Xamarin 3.0 Released With Xamarin Designer for iOS and Xamarin.Forms
Written by Alex Armstrong   
Thursday, 29 May 2014

Xamarin gives .NET developers a way to develop apps for iOS and Android using C#. Things just got better with the release of Xamarin 3.

While Xamarin 2 supported the development of iOS and Android apps within Visual Studio it lacked an interface designer for iOS applications. That gap is now filled with Xamarin Designer for iOS which is included in Xamarin 3.0.



(Click to enlarge)


The Xamarin Designer for iOS is a visual designer for the iOS Storyboard format that is fully integrated with Xamarin Studio and Visual Studio. It lets you lay out sophisticated UIs, intuitively add event handlers, take advantage of auto-layout, and see live previews of custom controls.

The iOS Designer maintains full compatibility with the Storyboard format, so that files can be edited in either Xamarin Studio or Visual Studio in addition to Xcode's Interface Builder. A walkthrough on using custom controls with Xamarin Designer for iOS has been provided or watch this demo on the Xamarin blog for a quick overview:



(click to access demo)


For those wanting to develop cross-platform apps Xamarin.Forms is the really exciting aspect of Xamarin 3. It's a new library that enables you to build native UIs for iOS, Android and Windows Phone from a single, shared C# codebase.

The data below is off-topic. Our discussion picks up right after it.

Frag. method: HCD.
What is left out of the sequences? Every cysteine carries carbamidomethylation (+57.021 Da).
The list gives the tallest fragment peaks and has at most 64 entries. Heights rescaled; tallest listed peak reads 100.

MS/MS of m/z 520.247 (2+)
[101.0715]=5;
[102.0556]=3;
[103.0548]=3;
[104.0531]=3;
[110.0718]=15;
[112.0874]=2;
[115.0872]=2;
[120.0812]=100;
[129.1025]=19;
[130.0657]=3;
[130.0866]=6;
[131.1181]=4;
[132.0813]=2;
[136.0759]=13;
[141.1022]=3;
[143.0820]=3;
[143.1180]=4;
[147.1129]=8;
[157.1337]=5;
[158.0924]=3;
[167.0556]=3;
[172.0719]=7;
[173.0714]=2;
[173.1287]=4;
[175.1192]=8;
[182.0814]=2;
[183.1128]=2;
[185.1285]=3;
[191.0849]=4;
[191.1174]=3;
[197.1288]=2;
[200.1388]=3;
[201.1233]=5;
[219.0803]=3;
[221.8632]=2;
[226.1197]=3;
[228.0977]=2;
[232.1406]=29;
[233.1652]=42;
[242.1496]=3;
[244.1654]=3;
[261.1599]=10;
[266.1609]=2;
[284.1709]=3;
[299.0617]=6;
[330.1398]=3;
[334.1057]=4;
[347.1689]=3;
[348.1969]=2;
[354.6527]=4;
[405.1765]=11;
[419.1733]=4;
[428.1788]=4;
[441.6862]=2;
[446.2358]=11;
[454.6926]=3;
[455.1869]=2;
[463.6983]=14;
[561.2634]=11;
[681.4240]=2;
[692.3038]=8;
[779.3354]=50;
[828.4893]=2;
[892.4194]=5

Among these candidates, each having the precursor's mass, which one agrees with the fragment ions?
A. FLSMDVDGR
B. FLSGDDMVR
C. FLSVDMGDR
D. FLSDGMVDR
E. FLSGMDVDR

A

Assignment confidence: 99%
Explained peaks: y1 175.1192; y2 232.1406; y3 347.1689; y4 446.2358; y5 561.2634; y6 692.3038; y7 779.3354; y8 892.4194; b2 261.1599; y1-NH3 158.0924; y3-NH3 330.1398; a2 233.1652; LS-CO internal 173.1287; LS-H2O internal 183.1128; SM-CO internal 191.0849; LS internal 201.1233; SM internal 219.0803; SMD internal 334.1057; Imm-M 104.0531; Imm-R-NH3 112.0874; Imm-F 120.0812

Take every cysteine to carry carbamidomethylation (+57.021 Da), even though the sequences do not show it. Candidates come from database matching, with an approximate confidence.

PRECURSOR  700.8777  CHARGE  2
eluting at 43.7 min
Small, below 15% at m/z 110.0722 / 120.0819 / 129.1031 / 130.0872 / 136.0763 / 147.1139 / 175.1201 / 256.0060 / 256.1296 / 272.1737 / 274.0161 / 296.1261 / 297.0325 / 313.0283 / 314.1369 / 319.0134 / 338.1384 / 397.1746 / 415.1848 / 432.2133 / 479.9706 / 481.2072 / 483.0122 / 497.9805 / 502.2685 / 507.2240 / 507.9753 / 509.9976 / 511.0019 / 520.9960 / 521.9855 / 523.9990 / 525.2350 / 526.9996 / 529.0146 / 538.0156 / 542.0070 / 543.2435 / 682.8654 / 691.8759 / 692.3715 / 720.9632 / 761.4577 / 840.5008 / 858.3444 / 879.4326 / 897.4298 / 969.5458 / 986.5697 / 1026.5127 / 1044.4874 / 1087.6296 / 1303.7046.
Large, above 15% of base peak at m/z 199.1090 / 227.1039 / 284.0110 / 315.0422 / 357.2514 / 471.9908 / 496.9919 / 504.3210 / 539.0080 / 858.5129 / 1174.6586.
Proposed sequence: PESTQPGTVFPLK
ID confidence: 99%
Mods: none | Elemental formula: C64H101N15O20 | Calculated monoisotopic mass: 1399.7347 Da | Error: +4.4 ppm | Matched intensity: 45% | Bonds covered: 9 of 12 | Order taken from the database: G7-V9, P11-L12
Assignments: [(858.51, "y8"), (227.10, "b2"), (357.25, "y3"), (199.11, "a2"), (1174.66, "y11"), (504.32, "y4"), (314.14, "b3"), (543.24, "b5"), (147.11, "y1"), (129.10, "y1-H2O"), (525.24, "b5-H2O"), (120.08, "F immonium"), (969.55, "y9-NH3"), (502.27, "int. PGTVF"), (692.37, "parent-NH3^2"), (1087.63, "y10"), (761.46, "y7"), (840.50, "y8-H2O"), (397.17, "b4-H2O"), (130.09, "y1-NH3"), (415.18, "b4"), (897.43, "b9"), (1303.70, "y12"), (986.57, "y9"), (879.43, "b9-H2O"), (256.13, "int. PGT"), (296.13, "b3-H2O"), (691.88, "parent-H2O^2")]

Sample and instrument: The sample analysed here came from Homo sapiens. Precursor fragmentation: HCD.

It provides 43 cross-platform controls and layouts which are mapped to native controls at runtime, which means that your user interfaces are fully native. There's a helpful demo on the blog and on the Xamarin.Forms product page:


(click to access demo)

Limited to set of common controls or set free - depends how you look at it. As long as you make use of just the controls that Xamarin Forms supports then you can use a single code base and your app will look native. If you need a control that isn't supported, because say it is only available on one platform then you need something more than Xamarin Forms. It seems a good strategy and no doubt it will evolve.

Nat Friedman's blog post announcing Xamarin 3 lists five major IDE enhancements:

  • Visual update – Xamarin Studio now includes a new welcome screen, hundreds of new icons, improved support for Retina displays, and some nice touches throughout the IDE.
  • Streamlined Visual Studio support – iOS and Android extensions have been combined into a single Visual Studio extension, streamlining installation and updates for all users, and improving the build and debugging experience.
  • Full support for NuGet –  allowing devs to take advantage of the many NuGet packages which are are now shipping with Xamarin compatibility.
  • .NET BCL Documentation –  now integrated into Xamarin Studio courtesy of Microsoft.
  • F# Support –  built-in support for building iOS and Android apps using the F# functional programming language.



(Click to enlarge)


Xamarin 3 also introduces two new code sharing techniques for cross-platform apps:

Shared Projects -  to share code across iOS, Android, and Windows in either Xamarin Studio or Visual Studio.

Portable Class Libraries - Xamarin 3 can both produce and consume PCLs from both Xamarin Studio and Visual Studio.


With Xamarin 3 you now have two ways to create cross platform apps with Visual Studio. You can use PhoneGap/Cordova to create HTML/JavaScript web apps which will run as native apps on all supported platforms. However all of the native apps will have HTML like UIs as this is how the UIs are generated i.e. as a webview. Alternatively you could use Xamarin WebForms, code in C# and run true native apps with native UIs.

Sounds good to me! 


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Last Updated ( Thursday, 29 May 2014 )